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Rio Dulce Forum, 1 kB
Toucans, Collared Aracaris and the Kellogg Company PDF Print
 
Collared Aracari
Collared Aracari on the Rio Dulce
 by Jody Aston, Editor
July 29, 2015

Many people are familiar with the colorful Toucan – especially if they have seen advertisements featuring Kellogg Company’s Froot Loop cereal-loving mascot, Toucan Sam. Well, we have the real thing right here on the Rio Dulce! In fact, we have at least two species of the family (Ramphastidae), and a third can be seen to the north of us, in the Peten district.

Our banner, above, is a (captive) Keel-billed Toucan. This brightly colored species is arguably one of the most beautiful of all tropical birds. Almost comical in flight, it seems their giant beak would weigh them down, and one expects to see them do a nose-dive to the ground. Looks are deceiving, though, because the beaks are honey-combed and mostly hollow. The structure enables them to pick and manipulate fruits, their favorite food, although they occasionally eat insects and small lizards or snakes.

Lesser known, but just as interesting, is the somewhat smaller, Collared Aracari, pronounced “ara sorry.” Whereas the Toucan is more solitary in breeding habits, Aracaris have communal breeding. The mother and father, both, incubate and feed the young, as well as receiving help from up to six aunts and uncles and other family members. They live together, year-round, in holes in trees, usually old residences of woodpeckers. They can be rather naughty neighbors, as they have also been known to kick out a poor woodpecker from its home, after it has done all the work of boring a hole.

Two Aracaris
Two Aracaris Feeding on Cecropia Fruits
 

As you ride along the Rio Dulce, watch for the type tree in the photo, as it is a favorite of Aracaris and Toucans. You may be lucky enough to spot these magnificent birds. The trees are called Cecropias and are distinguished by large leaves and few branches, which aids in sighting the brilliant birds eating the fruits of the Cecropia. The leaves are usually riddled with holes, as you can see in our photos.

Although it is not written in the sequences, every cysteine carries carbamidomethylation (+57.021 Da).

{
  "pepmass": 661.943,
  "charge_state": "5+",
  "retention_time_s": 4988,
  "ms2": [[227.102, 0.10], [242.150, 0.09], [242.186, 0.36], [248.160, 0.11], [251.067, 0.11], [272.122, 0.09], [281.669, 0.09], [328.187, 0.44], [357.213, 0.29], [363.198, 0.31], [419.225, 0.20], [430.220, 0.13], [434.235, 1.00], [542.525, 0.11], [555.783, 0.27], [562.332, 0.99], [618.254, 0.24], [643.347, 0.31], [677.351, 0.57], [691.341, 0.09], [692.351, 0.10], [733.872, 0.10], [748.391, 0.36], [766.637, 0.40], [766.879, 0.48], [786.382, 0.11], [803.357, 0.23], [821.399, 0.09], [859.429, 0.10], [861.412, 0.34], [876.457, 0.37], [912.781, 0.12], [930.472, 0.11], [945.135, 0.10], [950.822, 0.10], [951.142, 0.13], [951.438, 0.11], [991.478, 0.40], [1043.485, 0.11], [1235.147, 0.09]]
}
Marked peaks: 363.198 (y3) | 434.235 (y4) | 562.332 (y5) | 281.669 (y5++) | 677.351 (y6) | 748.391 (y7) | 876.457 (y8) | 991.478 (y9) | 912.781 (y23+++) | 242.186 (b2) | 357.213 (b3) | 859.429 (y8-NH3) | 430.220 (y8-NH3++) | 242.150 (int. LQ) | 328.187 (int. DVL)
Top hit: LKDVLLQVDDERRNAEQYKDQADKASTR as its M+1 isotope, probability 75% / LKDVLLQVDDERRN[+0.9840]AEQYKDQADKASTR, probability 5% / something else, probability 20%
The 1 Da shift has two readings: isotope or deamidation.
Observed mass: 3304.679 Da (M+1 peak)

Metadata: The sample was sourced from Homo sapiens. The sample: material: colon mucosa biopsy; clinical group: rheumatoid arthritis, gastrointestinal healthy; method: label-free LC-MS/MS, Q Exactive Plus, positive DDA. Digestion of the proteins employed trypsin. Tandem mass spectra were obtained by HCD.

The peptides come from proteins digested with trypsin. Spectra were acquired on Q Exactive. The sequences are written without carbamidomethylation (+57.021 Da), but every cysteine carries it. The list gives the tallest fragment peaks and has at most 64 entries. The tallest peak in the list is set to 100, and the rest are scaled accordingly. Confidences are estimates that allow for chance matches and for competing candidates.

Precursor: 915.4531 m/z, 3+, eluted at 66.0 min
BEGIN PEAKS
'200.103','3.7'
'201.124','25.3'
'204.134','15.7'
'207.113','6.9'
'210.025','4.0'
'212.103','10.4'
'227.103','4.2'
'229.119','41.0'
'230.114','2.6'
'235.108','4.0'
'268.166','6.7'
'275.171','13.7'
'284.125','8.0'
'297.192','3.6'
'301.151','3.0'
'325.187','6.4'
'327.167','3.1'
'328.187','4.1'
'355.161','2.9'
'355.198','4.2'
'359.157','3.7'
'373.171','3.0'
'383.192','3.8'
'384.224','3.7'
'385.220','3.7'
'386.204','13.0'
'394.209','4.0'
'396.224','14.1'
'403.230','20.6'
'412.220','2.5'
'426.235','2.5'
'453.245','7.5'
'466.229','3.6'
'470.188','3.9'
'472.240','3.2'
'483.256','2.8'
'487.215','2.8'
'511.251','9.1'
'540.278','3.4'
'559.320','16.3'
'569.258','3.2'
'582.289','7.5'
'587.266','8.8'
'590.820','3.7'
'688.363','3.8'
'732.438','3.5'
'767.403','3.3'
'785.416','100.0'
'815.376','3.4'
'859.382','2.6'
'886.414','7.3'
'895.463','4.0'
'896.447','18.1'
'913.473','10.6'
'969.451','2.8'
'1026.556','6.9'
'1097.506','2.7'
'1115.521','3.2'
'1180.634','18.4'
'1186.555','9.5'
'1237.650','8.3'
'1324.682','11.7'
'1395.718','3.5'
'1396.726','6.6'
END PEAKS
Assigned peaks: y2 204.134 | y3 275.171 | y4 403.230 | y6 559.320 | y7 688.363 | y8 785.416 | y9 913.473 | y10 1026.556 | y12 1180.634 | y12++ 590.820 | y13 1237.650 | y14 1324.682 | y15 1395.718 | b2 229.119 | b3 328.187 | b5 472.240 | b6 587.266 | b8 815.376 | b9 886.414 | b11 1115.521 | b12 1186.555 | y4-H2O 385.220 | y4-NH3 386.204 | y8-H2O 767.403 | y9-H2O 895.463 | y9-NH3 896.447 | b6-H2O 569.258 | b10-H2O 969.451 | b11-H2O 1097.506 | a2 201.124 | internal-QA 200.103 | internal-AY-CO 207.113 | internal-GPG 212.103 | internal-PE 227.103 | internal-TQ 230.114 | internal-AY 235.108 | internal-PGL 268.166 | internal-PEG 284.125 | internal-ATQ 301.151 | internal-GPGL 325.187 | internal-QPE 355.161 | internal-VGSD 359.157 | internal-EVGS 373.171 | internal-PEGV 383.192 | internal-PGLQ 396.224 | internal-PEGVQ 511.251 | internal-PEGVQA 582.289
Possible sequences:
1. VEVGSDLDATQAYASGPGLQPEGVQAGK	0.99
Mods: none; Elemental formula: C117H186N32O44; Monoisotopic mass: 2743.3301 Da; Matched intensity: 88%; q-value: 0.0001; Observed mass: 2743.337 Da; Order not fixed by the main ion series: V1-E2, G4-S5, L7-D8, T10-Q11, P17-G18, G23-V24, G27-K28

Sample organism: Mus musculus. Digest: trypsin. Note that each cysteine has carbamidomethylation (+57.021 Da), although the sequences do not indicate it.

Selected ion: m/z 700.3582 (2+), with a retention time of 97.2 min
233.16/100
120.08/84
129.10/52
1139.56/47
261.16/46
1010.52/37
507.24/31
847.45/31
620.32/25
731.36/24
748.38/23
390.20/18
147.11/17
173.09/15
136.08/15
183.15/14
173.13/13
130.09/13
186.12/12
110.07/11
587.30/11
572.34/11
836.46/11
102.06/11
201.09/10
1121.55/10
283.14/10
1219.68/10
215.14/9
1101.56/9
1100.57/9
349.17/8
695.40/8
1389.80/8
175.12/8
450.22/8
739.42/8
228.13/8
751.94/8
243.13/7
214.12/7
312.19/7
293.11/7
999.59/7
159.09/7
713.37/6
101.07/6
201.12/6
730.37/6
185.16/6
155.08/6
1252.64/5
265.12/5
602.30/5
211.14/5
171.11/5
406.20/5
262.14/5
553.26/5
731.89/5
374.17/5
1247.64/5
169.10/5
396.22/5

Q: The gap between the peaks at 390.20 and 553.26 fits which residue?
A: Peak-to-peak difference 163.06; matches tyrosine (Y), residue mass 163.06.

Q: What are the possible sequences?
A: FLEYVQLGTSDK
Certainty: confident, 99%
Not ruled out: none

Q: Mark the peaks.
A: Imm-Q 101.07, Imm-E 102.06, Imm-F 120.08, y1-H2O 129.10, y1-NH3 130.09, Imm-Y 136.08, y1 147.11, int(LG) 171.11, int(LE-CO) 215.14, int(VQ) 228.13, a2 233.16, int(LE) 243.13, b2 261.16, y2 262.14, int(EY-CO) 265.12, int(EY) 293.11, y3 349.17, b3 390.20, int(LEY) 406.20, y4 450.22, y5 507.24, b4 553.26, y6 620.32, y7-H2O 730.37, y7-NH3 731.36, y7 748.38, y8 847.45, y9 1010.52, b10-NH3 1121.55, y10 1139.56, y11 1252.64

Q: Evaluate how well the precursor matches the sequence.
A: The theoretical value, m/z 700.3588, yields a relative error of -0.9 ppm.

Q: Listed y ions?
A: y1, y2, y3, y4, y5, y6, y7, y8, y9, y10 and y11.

ImageWhen researching for this article, I stumbled upon a surprising thing that happened, concerning Toucan Sam and Guatemala. In 2011, the world’s largest cereal maker, Kellogg Company, brought a Cease and Desist legal order against a small non-profit organization in Guatemala, called the Maya Archeological Initiative (MAI).

 

ImageKellogg felt they had sole rights to the use of a toucan’s image, because they own the copyright to Toucan Sam. Although their logo/mascot is a fictional character, with colors that only match the food-color in their sugary cereal and are unlike any real toucan, they attempted to prevent MAI from using a toucan image in their logo. Even more absurd, Kellogg objected to the image of the Maya temple behind the toucan in MAI’s image.

MAI fought back and said that their logo was more true to a real toucan, and the organization certainly had the right to use a major Maya archeological feature in their logo. Kellogg’s only connection to the Maya culture was in one of their cartoon games set in the Maya world, where the evil villain was a witch doctor. MAI’s legal counsel, Sarah Mott, issued a statement to Kellogg’s corporate counsel, saying, “There is nothing Mayan in [the Froot Loops] Adventure. Disturbingly, the villain in this Kellogg’s Adventure—and the only character of color—is a ‘witch doctor’ who cackles malevolently when stealing from children. At best, this is culturally insensitive. I would characterize it as a demeaning caricature of an advanced and ancient civilization.”

Good sense, or more probably, wise public relations counsel, prevailed and Kellogg Company backed down, without going to trial. They even contributed $100,000 to the cultural education center the Maya Archeological Initiative organization was building. They also removed the offending game from their website. In the end, MAI received a substantial donation, their logo remained in tack, and the international conglomerate salvaged their tarnished image by smoothing the ruffled feathers.

If you find a spot along the rio that is a good viewing area for Toucans or Aracaris, please let us know in the Rio Dulce Chisme Forum. Even better, send us photos and we’ll publish them there. If you happen to see a bright blue toucan that looks even remotely like Toucan Sam, by all means, take a photograph.

 

Research for this article included information from Traveler’s Wildlife Guides, Belize and Northern Guatemala by Les Beletsky, http://mayaarchaeology.org/category/news/page/3/ of the Maya Archeological Initiative’s website, http://latino.foxnews.com/latino/lifestyle/2011/09/02/toucan-smackdown-kelloggs-vs-maya-archaeology-initiative-in-logo-controversy/, Fox News Latino

 

Image
Screenshot of MAI Logo
Image
Toucan Sam on Froot Loops

 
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